The young ones attend the local preschool and the older children the local primary and secondary schools. Holiday programmes are arranged to give the children a different experience. We have a property at Kaiaua where the children have gone in the past for breaks. At the end of last year the somewhat delabitated buildings were pulled down and shortly building will start on two custom made dwellings to house up to 10 children and their caregivers. J G Gardener have come up with an excellent plan and the caregivers will enjoy taking turns at using the facilities for a weekend or over the holidays. While Kaiaua has been out of action caregivers have been encouraged to give to their children new experiences so trips to Wellington and other places have been made.

We see education as very important. Last year we renamed our boarding school scholarship programme and it is now known as the Education Enhancement Programme. This is to better reflect what we are on about. Our first priority is for children in care. $250,000 is set aside each year for this programme. Our aim is to provide the education that best meets the needs of the children in our care. This can be the local school, another school in Auckland, boarding school (maybe to allow a pupil to have more contact with family) and in some cases independent and private schools when extra funding is available. Education can make a difference and we are keen to support this initiative. Pupils from St Kentigens come each week to Dingwall to assist the older children with their homework or spend time listening to younger ones read.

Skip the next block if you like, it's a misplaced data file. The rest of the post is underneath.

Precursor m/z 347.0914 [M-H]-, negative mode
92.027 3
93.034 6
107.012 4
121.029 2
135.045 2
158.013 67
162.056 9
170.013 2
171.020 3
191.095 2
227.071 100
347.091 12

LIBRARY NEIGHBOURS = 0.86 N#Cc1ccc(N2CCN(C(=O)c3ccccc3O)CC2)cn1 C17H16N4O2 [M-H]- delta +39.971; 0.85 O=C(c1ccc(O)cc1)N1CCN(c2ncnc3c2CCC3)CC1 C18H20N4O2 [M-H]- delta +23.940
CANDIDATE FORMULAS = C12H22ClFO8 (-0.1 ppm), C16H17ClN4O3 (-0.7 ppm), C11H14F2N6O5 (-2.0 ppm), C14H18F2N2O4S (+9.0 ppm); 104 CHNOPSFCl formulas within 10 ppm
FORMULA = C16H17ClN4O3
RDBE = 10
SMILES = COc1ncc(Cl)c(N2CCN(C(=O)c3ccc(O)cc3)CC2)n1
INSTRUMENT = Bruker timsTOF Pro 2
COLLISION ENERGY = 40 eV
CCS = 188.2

When not at school the children enjoy the parklike grounds of Dingwall. The heated swimming pool is very popular as is the Tennis/Netball court and the various climbing frames.

At Dingwall each child is encouraged to belong to at least two extra curriculum activities as well as having some community involvement. The ‘Garden to Table’ programme was started last year and the children enthusiastically assist in helping to plant, pick and help cook some of the vegetables that are grown. A Nutritionalist assists the caregivers in supplying guidance with the preparing of nutritious meals.

One of the good things to come out of the recent budget is the raising of the leaving age for children in care from 17 to 18. Most young people are still living at home with their parents and attending school at this age but young people in care have their funding support stopped at age 17. A few years ago Dingwall obtained some funding to start our Launch programme which provides personal advisors to assist up to 60 young people in the Auckland area.The aim is to help them develop confidence and competence in living skills and encourage them in continuing with their education. As you can imagine finding suitable accomodation and job opportunities for these young people is a challenge.

We are proud of some of the achievements of our young people and willingly find the money to support them. One young woman travelled to Melbourne last year for Softball.

Comments from a 9 year old girl who has been at Dingwall for 2 years:

I dislike… the dark,  …. hitting me, Calculus and scary movies.

I am good at….. gymnastics, being a sister, being a role-model at school, Netball, being a leader.

I want…. to make friendships at Dingwall that last forever, to stay at Dingwall forever, talk to my Mum more on the phone, get involved in a sport, the twins to like me, I want a relationship with a man from my whanau.

I like…. my friends at Dingwall, butter chicken and spaghetti Bolognese, my teacher, algebra, reading, learning, being at Dingwall, phone contact with my Mum, Kaiaua and the holiday programme, talking to adults about how I feel.

I need to work on…. my calculus, my fear of the dark, my relationships with my sister, brushing my teeth.

Sometimes I feel….. happy, scared of the dark, scared of …. annoyed at my sister ……, nervous that I don’t know how long I will be here.

Thank you David Dingwall for giving hope to the lives of young people down through the years.